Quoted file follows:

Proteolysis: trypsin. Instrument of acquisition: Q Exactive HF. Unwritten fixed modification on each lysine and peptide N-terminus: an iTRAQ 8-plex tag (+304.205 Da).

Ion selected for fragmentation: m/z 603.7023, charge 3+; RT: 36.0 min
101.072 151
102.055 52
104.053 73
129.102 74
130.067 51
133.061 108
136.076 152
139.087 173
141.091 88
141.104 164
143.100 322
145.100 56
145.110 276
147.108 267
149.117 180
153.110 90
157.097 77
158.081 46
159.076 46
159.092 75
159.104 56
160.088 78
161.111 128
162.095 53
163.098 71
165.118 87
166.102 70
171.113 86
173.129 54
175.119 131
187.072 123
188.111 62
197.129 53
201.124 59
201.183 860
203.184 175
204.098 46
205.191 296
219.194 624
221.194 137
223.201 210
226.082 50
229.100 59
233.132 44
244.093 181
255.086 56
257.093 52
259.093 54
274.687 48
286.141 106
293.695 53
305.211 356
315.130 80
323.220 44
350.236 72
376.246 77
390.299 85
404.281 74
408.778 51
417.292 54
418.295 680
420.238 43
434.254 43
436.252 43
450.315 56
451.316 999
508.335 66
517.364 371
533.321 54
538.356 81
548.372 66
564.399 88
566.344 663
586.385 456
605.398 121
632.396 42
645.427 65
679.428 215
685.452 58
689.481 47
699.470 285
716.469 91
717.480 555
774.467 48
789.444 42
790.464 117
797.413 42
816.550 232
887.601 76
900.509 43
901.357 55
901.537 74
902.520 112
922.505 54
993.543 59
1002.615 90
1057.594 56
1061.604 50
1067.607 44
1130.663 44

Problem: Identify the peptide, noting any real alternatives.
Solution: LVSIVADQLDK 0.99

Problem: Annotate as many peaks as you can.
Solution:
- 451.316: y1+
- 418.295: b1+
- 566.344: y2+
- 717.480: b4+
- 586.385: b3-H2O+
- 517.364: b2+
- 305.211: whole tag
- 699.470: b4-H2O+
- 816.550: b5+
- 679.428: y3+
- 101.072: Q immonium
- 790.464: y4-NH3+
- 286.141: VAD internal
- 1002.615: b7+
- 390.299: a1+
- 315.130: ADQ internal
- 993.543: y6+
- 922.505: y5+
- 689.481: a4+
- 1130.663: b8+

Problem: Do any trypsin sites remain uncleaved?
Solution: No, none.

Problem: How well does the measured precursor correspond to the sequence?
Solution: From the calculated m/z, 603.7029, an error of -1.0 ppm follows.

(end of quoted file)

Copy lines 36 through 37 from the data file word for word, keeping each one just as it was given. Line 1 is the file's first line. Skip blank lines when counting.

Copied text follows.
201.124 59
201.183 860